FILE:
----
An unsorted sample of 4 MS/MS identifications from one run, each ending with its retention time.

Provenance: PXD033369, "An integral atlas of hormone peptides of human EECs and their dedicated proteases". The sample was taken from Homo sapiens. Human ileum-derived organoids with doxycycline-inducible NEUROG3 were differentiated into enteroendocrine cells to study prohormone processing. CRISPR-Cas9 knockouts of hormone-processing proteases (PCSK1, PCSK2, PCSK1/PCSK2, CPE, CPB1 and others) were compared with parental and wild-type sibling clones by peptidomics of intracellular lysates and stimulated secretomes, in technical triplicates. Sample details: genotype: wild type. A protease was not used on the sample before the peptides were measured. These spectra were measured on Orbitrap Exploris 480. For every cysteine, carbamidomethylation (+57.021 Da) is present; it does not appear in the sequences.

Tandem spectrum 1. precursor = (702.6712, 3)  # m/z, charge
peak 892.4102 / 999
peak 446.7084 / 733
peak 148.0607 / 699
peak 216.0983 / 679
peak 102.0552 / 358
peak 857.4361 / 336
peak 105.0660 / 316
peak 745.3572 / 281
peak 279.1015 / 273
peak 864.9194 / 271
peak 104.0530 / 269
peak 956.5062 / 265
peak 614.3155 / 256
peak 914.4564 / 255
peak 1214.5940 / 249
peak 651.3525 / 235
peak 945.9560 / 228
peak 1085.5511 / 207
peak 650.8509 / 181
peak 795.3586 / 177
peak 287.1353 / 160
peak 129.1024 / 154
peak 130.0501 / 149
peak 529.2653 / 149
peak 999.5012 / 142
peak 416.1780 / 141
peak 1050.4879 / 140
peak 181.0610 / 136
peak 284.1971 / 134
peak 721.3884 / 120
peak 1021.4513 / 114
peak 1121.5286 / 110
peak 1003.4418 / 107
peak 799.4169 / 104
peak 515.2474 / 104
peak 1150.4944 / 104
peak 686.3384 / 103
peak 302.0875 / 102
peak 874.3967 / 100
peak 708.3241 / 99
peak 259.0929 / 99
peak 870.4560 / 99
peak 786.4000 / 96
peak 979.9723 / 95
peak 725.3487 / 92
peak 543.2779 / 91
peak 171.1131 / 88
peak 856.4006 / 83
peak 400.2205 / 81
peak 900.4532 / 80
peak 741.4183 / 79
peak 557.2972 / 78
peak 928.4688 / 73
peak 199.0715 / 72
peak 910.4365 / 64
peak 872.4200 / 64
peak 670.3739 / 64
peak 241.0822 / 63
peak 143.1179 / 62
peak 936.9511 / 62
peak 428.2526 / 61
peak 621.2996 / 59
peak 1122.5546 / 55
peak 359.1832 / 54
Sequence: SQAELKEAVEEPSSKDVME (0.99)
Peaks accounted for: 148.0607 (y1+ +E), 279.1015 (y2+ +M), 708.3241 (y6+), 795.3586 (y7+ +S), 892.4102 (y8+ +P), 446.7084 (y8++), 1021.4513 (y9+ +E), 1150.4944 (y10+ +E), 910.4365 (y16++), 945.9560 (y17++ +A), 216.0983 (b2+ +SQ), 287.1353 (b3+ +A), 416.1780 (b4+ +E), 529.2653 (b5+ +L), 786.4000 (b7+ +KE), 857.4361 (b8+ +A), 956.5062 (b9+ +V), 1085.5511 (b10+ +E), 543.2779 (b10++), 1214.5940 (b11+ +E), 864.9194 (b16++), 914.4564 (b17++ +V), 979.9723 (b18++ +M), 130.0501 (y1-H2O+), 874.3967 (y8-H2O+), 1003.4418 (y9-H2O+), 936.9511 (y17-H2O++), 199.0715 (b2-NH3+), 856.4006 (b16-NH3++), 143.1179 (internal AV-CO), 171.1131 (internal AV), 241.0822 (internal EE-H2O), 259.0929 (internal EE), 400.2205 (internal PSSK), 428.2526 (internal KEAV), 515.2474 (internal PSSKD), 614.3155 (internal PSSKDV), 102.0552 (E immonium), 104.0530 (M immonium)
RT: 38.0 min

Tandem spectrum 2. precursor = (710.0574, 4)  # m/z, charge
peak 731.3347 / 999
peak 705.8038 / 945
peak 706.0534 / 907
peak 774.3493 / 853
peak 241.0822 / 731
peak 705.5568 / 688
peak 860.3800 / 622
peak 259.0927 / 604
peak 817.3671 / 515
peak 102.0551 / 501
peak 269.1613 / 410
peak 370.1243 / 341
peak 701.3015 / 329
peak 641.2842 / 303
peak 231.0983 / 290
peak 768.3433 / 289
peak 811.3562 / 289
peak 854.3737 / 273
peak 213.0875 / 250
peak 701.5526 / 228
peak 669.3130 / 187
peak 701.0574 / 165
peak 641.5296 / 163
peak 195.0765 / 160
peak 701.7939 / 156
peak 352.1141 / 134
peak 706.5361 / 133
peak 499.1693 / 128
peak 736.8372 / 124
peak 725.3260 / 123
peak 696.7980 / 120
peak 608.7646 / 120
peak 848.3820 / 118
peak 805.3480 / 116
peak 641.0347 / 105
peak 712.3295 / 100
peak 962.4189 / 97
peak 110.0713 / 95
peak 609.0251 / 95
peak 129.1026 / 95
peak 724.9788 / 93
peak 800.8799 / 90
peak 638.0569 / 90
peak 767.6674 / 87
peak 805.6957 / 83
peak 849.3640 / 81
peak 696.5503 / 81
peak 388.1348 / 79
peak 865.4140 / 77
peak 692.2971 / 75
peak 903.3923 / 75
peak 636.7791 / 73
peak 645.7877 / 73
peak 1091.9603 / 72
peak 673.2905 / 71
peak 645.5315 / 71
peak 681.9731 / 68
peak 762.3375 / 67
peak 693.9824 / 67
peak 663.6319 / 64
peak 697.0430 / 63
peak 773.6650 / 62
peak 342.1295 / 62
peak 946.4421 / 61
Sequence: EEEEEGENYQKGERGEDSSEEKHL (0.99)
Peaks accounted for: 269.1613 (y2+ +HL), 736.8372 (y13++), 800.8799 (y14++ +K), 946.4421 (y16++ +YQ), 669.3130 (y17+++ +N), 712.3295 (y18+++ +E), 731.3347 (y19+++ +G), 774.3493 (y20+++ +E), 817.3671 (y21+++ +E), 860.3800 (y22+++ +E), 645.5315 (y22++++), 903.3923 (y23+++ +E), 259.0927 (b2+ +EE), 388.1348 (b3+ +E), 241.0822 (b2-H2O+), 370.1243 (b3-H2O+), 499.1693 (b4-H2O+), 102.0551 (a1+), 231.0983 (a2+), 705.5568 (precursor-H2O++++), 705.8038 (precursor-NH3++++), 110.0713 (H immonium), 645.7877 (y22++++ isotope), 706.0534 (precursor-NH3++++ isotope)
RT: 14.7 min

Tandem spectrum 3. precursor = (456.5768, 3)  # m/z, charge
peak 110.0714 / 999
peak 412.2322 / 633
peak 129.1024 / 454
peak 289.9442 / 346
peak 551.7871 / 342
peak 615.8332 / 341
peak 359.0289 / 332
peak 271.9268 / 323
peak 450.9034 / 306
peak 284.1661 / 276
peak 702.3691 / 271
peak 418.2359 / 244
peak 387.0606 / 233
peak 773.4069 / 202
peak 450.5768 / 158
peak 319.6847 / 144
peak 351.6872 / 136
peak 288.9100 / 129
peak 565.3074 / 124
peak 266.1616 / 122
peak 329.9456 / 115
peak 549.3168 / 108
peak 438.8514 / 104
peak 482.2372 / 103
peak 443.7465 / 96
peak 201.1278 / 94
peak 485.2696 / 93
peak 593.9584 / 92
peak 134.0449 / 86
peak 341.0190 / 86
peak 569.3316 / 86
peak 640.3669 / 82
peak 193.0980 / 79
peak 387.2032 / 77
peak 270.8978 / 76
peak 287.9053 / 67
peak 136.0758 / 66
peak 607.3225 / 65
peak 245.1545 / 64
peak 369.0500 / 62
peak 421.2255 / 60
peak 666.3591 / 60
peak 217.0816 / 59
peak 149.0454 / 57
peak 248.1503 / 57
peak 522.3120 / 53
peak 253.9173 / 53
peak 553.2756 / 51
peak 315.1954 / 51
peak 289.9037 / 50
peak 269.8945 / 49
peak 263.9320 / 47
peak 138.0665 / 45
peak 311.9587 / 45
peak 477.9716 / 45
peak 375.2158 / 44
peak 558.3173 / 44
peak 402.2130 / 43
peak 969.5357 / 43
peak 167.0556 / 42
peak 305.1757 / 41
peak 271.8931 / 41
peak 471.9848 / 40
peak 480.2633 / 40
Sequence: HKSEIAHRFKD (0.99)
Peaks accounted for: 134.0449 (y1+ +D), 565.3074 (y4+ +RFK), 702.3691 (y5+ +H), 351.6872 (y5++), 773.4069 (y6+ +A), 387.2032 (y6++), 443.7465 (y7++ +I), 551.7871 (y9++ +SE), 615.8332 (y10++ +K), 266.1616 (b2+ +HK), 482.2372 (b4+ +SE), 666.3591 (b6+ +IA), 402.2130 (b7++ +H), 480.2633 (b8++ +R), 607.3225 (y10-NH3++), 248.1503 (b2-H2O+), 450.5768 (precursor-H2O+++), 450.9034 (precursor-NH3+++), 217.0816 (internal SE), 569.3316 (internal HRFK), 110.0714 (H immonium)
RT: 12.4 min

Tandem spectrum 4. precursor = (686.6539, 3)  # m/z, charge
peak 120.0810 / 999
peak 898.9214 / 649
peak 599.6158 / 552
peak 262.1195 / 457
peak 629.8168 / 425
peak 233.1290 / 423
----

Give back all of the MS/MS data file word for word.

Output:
An unsorted sample of 4 MS/MS identifications from one run, each ending with its retention time.

Provenance: PXD033369, "An integral atlas of hormone peptides of human EECs and their dedicated proteases". The sample was taken from Homo sapiens. Human ileum-derived organoids with doxycycline-inducible NEUROG3 were differentiated into enteroendocrine cells to study prohormone processing. CRISPR-Cas9 knockouts of hormone-processing proteases (PCSK1, PCSK2, PCSK1/PCSK2, CPE, CPB1 and others) were compared with parental and wild-type sibling clones by peptidomics of intracellular lysates and stimulated secretomes, in technical triplicates. Sample details: genotype: wild type. A protease was not used on the sample before the peptides were measured. These spectra were measured on Orbitrap Exploris 480. For every cysteine, carbamidomethylation (+57.021 Da) is present; it does not appear in the sequences.

Tandem spectrum 1. precursor = (702.6712, 3)  # m/z, charge
peak 892.4102 / 999
peak 446.7084 / 733
peak 148.0607 / 699
peak 216.0983 / 679
peak 102.0552 / 358
peak 857.4361 / 336
peak 105.0660 / 316
peak 745.3572 / 281
peak 279.1015 / 273
peak 864.9194 / 271
peak 104.0530 / 269
peak 956.5062 / 265
peak 614.3155 / 256
peak 914.4564 / 255
peak 1214.5940 / 249
peak 651.3525 / 235
peak 945.9560 / 228
peak 1085.5511 / 207
peak 650.8509 / 181
peak 795.3586 / 177
peak 287.1353 / 160
peak 129.1024 / 154
peak 130.0501 / 149
peak 529.2653 / 149
peak 999.5012 / 142
peak 416.1780 / 141
peak 1050.4879 / 140
peak 181.0610 / 136
peak 284.1971 / 134
peak 721.3884 / 120
peak 1021.4513 / 114
peak 1121.5286 / 110
peak 1003.4418 / 107
peak 799.4169 / 104
peak 515.2474 / 104
peak 1150.4944 / 104
peak 686.3384 / 103
peak 302.0875 / 102
peak 874.3967 / 100
peak 708.3241 / 99
peak 259.0929 / 99
peak 870.4560 / 99
peak 786.4000 / 96
peak 979.9723 / 95
peak 725.3487 / 92
peak 543.2779 / 91
peak 171.1131 / 88
peak 856.4006 / 83
peak 400.2205 / 81
peak 900.4532 / 80
peak 741.4183 / 79
peak 557.2972 / 78
peak 928.4688 / 73
peak 199.0715 / 72
peak 910.4365 / 64
peak 872.4200 / 64
peak 670.3739 / 64
peak 241.0822 / 63
peak 143.1179 / 62
peak 936.9511 / 62
peak 428.2526 / 61
peak 621.2996 / 59
peak 1122.5546 / 55
peak 359.1832 / 54
Sequence: SQAELKEAVEEPSSKDVME (0.99)
Peaks accounted for: 148.0607 (y1+ +E), 279.1015 (y2+ +M), 708.3241 (y6+), 795.3586 (y7+ +S), 892.4102 (y8+ +P), 446.7084 (y8++), 1021.4513 (y9+ +E), 1150.4944 (y10+ +E), 910.4365 (y16++), 945.9560 (y17++ +A), 216.0983 (b2+ +SQ), 287.1353 (b3+ +A), 416.1780 (b4+ +E), 529.2653 (b5+ +L), 786.4000 (b7+ +KE), 857.4361 (b8+ +A), 956.5062 (b9+ +V), 1085.5511 (b10+ +E), 543.2779 (b10++), 1214.5940 (b11+ +E), 864.9194 (b16++), 914.4564 (b17++ +V), 979.9723 (b18++ +M), 130.0501 (y1-H2O+), 874.3967 (y8-H2O+), 1003.4418 (y9-H2O+), 936.9511 (y17-H2O++), 199.0715 (b2-NH3+), 856.4006 (b16-NH3++), 143.1179 (internal AV-CO), 171.1131 (internal AV), 241.0822 (internal EE-H2O), 259.0929 (internal EE), 400.2205 (internal PSSK), 428.2526 (internal KEAV), 515.2474 (internal PSSKD), 614.3155 (internal PSSKDV), 102.0552 (E immonium), 104.0530 (M immonium)
RT: 38.0 min

Tandem spectrum 2. precursor = (710.0574, 4)  # m/z, charge
peak 731.3347 / 999
peak 705.8038 / 945
peak 706.0534 / 907
peak 774.3493 / 853
peak 241.0822 / 731
peak 705.5568 / 688
peak 860.3800 / 622
peak 259.0927 / 604
peak 817.3671 / 515
peak 102.0551 / 501
peak 269.1613 / 410
peak 370.1243 / 341
peak 701.3015 / 329
peak 641.2842 / 303
peak 231.0983 / 290
peak 768.3433 / 289
peak 811.3562 / 289
peak 854.3737 / 273
peak 213.0875 / 250
peak 701.5526 / 228
peak 669.3130 / 187
peak 701.0574 / 165
peak 641.5296 / 163
peak 195.0765 / 160
peak 701.7939 / 156
peak 352.1141 / 134
peak 706.5361 / 133
peak 499.1693 / 128
peak 736.8372 / 124
peak 725.3260 / 123
peak 696.7980 / 120
peak 608.7646 / 120
peak 848.3820 / 118
peak 805.3480 / 116
peak 641.0347 / 105
peak 712.3295 / 100
peak 962.4189 / 97
peak 110.0713 / 95
peak 609.0251 / 95
peak 129.1026 / 95
peak 724.9788 / 93
peak 800.8799 / 90
peak 638.0569 / 90
peak 767.6674 / 87
peak 805.6957 / 83
peak 849.3640 / 81
peak 696.5503 / 81
peak 388.1348 / 79
peak 865.4140 / 77
peak 692.2971 / 75
peak 903.3923 / 75
peak 636.7791 / 73
peak 645.7877 / 73
peak 1091.9603 / 72
peak 673.2905 / 71
peak 645.5315 / 71
peak 681.9731 / 68
peak 762.3375 / 67
peak 693.9824 / 67
peak 663.6319 / 64
peak 697.0430 / 63
peak 773.6650 / 62
peak 342.1295 / 62
peak 946.4421 / 61
Sequence: EEEEEGENYQKGERGEDSSEEKHL (0.99)
Peaks accounted for: 269.1613 (y2+ +HL), 736.8372 (y13++), 800.8799 (y14++ +K), 946.4421 (y16++ +YQ), 669.3130 (y17+++ +N), 712.3295 (y18+++ +E), 731.3347 (y19+++ +G), 774.3493 (y20+++ +E), 817.3671 (y21+++ +E), 860.3800 (y22+++ +E), 645.5315 (y22++++), 903.3923 (y23+++ +E), 259.0927 (b2+ +EE), 388.1348 (b3+ +E), 241.0822 (b2-H2O+), 370.1243 (b3-H2O+), 499.1693 (b4-H2O+), 102.0551 (a1+), 231.0983 (a2+), 705.5568 (precursor-H2O++++), 705.8038 (precursor-NH3++++), 110.0713 (H immonium), 645.7877 (y22++++ isotope), 706.0534 (precursor-NH3++++ isotope)
RT: 14.7 min

Tandem spectrum 3. precursor = (456.5768, 3)  # m/z, charge
peak 110.0714 / 999
peak 412.2322 / 633
peak 129.1024 / 454
peak 289.9442 / 346
peak 551.7871 / 342
peak 615.8332 / 341
peak 359.0289 / 332
peak 271.9268 / 323
peak 450.9034 / 306
peak 284.1661 / 276
peak 702.3691 / 271
peak 418.2359 / 244
peak 387.0606 / 233
peak 773.4069 / 202
peak 450.5768 / 158
peak 319.6847 / 144
peak 351.6872 / 136
peak 288.9100 / 129
peak 565.3074 / 124
peak 266.1616 / 122
peak 329.9456 / 115
peak 549.3168 / 108
peak 438.8514 / 104
peak 482.2372 / 103
peak 443.7465 / 96
peak 201.1278 / 94
peak 485.2696 / 93
peak 593.9584 / 92
peak 134.0449 / 86
peak 341.0190 / 86
peak 569.3316 / 86
peak 640.3669 / 82
peak 193.0980 / 79
peak 387.2032 / 77
peak 270.8978 / 76
peak 287.9053 / 67
peak 136.0758 / 66
peak 607.3225 / 65
peak 245.1545 / 64
peak 369.0500 / 62
peak 421.2255 / 60
peak 666.3591 / 60
peak 217.0816 / 59
peak 149.0454 / 57
peak 248.1503 / 57
peak 522.3120 / 53
peak 253.9173 / 53
peak 553.2756 / 51
peak 315.1954 / 51
peak 289.9037 / 50
peak 269.8945 / 49
peak 263.9320 / 47
peak 138.0665 / 45
peak 311.9587 / 45
peak 477.9716 / 45
peak 375.2158 / 44
peak 558.3173 / 44
peak 402.2130 / 43
peak 969.5357 / 43
peak 167.0556 / 42
peak 305.1757 / 41
peak 271.8931 / 41
peak 471.9848 / 40
peak 480.2633 / 40
Sequence: HKSEIAHRFKD (0.99)
Peaks accounted for: 134.0449 (y1+ +D), 565.3074 (y4+ +RFK), 702.3691 (y5+ +H), 351.6872 (y5++), 773.4069 (y6+ +A), 387.2032 (y6++), 443.7465 (y7++ +I), 551.7871 (y9++ +SE), 615.8332 (y10++ +K), 266.1616 (b2+ +HK), 482.2372 (b4+ +SE), 666.3591 (b6+ +IA), 402.2130 (b7++ +H), 480.2633 (b8++ +R), 607.3225 (y10-NH3++), 248.1503 (b2-H2O+), 450.5768 (precursor-H2O+++), 450.9034 (precursor-NH3+++), 217.0816 (internal SE), 569.3316 (internal HRFK), 110.0714 (H immonium)
RT: 12.4 min

Tandem spectrum 4. precursor = (686.6539, 3)  # m/z, charge
peak 120.0810 / 999
peak 898.9214 / 649
peak 599.6158 / 552
peak 262.1195 / 457
peak 629.8168 / 425
peak 233.1290 / 423